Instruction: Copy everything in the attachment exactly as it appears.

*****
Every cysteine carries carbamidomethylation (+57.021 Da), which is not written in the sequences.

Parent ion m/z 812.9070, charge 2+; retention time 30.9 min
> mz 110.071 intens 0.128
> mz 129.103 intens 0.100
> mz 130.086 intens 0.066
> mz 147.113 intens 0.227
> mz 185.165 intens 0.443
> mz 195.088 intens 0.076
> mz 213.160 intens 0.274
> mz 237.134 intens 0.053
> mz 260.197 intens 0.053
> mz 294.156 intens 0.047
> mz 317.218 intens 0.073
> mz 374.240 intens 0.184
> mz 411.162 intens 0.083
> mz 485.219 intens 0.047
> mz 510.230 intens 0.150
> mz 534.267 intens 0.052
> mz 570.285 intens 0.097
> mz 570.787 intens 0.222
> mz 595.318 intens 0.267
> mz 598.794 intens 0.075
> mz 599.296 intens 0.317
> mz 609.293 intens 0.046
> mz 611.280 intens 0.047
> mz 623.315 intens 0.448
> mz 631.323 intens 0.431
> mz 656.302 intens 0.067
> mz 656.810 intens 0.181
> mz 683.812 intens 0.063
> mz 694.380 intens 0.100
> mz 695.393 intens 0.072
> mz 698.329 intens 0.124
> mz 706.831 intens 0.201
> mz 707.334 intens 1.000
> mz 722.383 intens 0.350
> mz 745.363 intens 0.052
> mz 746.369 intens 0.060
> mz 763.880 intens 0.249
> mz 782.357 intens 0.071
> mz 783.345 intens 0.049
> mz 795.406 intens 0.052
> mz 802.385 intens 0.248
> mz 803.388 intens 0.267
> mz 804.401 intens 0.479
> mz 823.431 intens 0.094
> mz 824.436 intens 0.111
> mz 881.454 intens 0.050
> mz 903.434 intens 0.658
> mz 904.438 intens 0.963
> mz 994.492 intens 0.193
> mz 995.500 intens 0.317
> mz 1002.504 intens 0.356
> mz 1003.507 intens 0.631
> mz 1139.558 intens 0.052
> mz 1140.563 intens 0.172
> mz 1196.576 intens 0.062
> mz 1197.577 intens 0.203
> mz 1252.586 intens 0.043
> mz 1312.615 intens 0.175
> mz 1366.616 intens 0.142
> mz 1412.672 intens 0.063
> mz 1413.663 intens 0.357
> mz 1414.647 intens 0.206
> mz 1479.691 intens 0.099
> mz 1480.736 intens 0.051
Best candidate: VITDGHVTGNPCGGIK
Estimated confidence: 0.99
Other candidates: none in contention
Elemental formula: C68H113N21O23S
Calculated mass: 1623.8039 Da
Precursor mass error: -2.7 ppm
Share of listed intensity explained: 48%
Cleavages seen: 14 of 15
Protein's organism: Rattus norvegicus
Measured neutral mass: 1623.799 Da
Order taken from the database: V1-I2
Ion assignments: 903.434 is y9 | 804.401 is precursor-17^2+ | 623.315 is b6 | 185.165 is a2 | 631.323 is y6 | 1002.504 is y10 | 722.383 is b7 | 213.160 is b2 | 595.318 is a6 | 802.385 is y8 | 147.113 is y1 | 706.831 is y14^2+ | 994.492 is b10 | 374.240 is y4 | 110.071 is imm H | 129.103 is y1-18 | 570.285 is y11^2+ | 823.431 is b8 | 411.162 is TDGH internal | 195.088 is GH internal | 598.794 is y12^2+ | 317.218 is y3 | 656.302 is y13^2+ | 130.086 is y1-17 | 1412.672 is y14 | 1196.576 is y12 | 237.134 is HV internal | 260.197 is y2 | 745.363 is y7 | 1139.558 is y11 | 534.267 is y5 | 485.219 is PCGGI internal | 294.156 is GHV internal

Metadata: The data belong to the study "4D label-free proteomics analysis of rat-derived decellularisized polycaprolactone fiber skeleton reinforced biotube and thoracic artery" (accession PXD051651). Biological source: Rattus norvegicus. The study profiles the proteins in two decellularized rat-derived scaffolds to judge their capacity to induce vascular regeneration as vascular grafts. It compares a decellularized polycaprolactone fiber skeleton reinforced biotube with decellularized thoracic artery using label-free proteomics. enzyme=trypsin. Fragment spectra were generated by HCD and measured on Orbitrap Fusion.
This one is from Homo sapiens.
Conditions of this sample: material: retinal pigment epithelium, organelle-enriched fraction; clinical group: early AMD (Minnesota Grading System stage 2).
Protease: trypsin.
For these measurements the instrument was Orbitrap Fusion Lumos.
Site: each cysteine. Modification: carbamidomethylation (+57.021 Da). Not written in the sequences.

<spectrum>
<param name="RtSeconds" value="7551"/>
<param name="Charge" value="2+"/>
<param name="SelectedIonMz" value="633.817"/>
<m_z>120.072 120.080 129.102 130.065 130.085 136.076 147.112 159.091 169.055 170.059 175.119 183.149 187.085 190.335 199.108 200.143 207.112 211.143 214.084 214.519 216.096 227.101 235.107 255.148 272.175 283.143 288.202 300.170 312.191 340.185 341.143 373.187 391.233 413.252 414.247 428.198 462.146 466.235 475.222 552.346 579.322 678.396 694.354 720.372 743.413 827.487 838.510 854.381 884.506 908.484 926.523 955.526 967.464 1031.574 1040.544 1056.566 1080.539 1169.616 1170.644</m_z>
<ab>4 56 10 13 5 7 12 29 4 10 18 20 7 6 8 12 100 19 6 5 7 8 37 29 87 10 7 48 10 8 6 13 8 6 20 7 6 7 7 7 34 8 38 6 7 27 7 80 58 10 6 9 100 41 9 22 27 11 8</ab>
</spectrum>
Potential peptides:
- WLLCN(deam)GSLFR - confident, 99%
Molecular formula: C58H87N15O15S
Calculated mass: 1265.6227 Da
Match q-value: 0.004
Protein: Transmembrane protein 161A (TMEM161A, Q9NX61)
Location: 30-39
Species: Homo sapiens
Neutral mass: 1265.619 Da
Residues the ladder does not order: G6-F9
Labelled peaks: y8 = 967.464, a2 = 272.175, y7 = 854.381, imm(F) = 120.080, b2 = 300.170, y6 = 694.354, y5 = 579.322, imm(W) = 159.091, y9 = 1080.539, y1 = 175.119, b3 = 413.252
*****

Every cysteine carries carbamidomethylation (+57.021 Da), which is not written in the sequences.

Parent ion m/z 812.9070, charge 2+; retention time 30.9 min
> mz 110.071 intens 0.128
> mz 129.103 intens 0.100
> mz 130.086 intens 0.066
> mz 147.113 intens 0.227
> mz 185.165 intens 0.443
> mz 195.088 intens 0.076
> mz 213.160 intens 0.274
> mz 237.134 intens 0.053
> mz 260.197 intens 0.053
> mz 294.156 intens 0.047
> mz 317.218 intens 0.073
> mz 374.240 intens 0.184
> mz 411.162 intens 0.083
> mz 485.219 intens 0.047
> mz 510.230 intens 0.150
> mz 534.267 intens 0.052
> mz 570.285 intens 0.097
> mz 570.787 intens 0.222
> mz 595.318 intens 0.267
> mz 598.794 intens 0.075
> mz 599.296 intens 0.317
> mz 609.293 intens 0.046
> mz 611.280 intens 0.047
> mz 623.315 intens 0.448
> mz 631.323 intens 0.431
> mz 656.302 intens 0.067
> mz 656.810 intens 0.181
> mz 683.812 intens 0.063
> mz 694.380 intens 0.100
> mz 695.393 intens 0.072
> mz 698.329 intens 0.124
> mz 706.831 intens 0.201
> mz 707.334 intens 1.000
> mz 722.383 intens 0.350
> mz 745.363 intens 0.052
> mz 746.369 intens 0.060
> mz 763.880 intens 0.249
> mz 782.357 intens 0.071
> mz 783.345 intens 0.049
> mz 795.406 intens 0.052
> mz 802.385 intens 0.248
> mz 803.388 intens 0.267
> mz 804.401 intens 0.479
> mz 823.431 intens 0.094
> mz 824.436 intens 0.111
> mz 881.454 intens 0.050
> mz 903.434 intens 0.658
> mz 904.438 intens 0.963
> mz 994.492 intens 0.193
> mz 995.500 intens 0.317
> mz 1002.504 intens 0.356
> mz 1003.507 intens 0.631
> mz 1139.558 intens 0.052
> mz 1140.563 intens 0.172
> mz 1196.576 intens 0.062
> mz 1197.577 intens 0.203
> mz 1252.586 intens 0.043
> mz 1312.615 intens 0.175
> mz 1366.616 intens 0.142
> mz 1412.672 intens 0.063
> mz 1413.663 intens 0.357
> mz 1414.647 intens 0.206
> mz 1479.691 intens 0.099
> mz 1480.736 intens 0.051
Best candidate: VITDGHVTGNPCGGIK
Estimated confidence: 0.99
Other candidates: none in contention
Elemental formula: C68H113N21O23S
Calculated mass: 1623.8039 Da
Precursor mass error: -2.7 ppm
Share of listed intensity explained: 48%
Cleavages seen: 14 of 15
Protein's organism: Rattus norvegicus
Measured neutral mass: 1623.799 Da
Order taken from the database: V1-I2
Ion assignments: 903.434 is y9 | 804.401 is precursor-17^2+ | 623.315 is b6 | 185.165 is a2 | 631.323 is y6 | 1002.504 is y10 | 722.383 is b7 | 213.160 is b2 | 595.318 is a6 | 802.385 is y8 | 147.113 is y1 | 706.831 is y14^2+ | 994.492 is b10 | 374.240 is y4 | 110.071 is imm H | 129.103 is y1-18 | 570.285 is y11^2+ | 823.431 is b8 | 411.162 is TDGH internal | 195.088 is GH internal | 598.794 is y12^2+ | 317.218 is y3 | 656.302 is y13^2+ | 130.086 is y1-17 | 1412.672 is y14 | 1196.576 is y12 | 237.134 is HV internal | 260.197 is y2 | 745.363 is y7 | 1139.558 is y11 | 534.267 is y5 | 485.219 is PCGGI internal | 294.156 is GHV internal

Metadata: The data belong to the study "4D label-free proteomics analysis of rat-derived decellularisized polycaprolactone fiber skeleton reinforced biotube and thoracic artery" (accession PXD051651). Biological source: Rattus norvegicus. The study profiles the proteins in two decellularized rat-derived scaffolds to judge their capacity to induce vascular regeneration as vascular grafts. It compares a decellularized polycaprolactone fiber skeleton reinforced biotube with decellularized thoracic artery using label-free proteomics. enzyme=trypsin. Fragment spectra were generated by HCD and measured on Orbitrap Fusion.
This one is from Homo sapiens.
Conditions of this sample: material: retinal pigment epithelium, organelle-enriched fraction; clinical group: early AMD (Minnesota Grading System stage 2).
Protease: trypsin.
For these measurements the instrument was Orbitrap Fusion Lumos.
Site: each cysteine. Modification: carbamidomethylation (+57.021 Da). Not written in the sequences.

<spectrum>
<param name="RtSeconds" value="7551"/>
<param name="Charge" value="2+"/>
<param name="SelectedIonMz" value="633.817"/>
<m_z>120.072 120.080 129.102 130.065 130.085 136.076 147.112 159.091 169.055 170.059 175.119 183.149 187.085 190.335 199.108 200.143 207.112 211.143 214.084 214.519 216.096 227.101 235.107 255.148 272.175 283.143 288.202 300.170 312.191 340.185 341.143 373.187 391.233 413.252 414.247 428.198 462.146 466.235 475.222 552.346 579.322 678.396 694.354 720.372 743.413 827.487 838.510 854.381 884.506 908.484 926.523 955.526 967.464 1031.574 1040.544 1056.566 1080.539 1169.616 1170.644</m_z>
<ab>4 56 10 13 5 7 12 29 4 10 18 20 7 6 8 12 100 19 6 5 7 8 37 29 87 10 7 48 10 8 6 13 8 6 20 7 6 7 7 7 34 8 38 6 7 27 7 80 58 10 6 9 100 41 9 22 27 11 8</ab>
</spectrum>
Potential peptides:
- WLLCN(deam)GSLFR - confident, 99%
Molecular formula: C58H87N15O15S
Calculated mass: 1265.6227 Da
Match q-value: 0.004
Protein: Transmembrane protein 161A (TMEM161A, Q9NX61)
Location: 30-39
Species: Homo sapiens
Neutral mass: 1265.619 Da
Residues the ladder does not order: G6-F9
Labelled peaks: y8 = 967.464, a2 = 272.175, y7 = 854.381, imm(F) = 120.080, b2 = 300.170, y6 = 694.354, y5 = 579.322, imm(W) = 159.091, y9 = 1080.539, y1 = 175.119, b3 = 413.252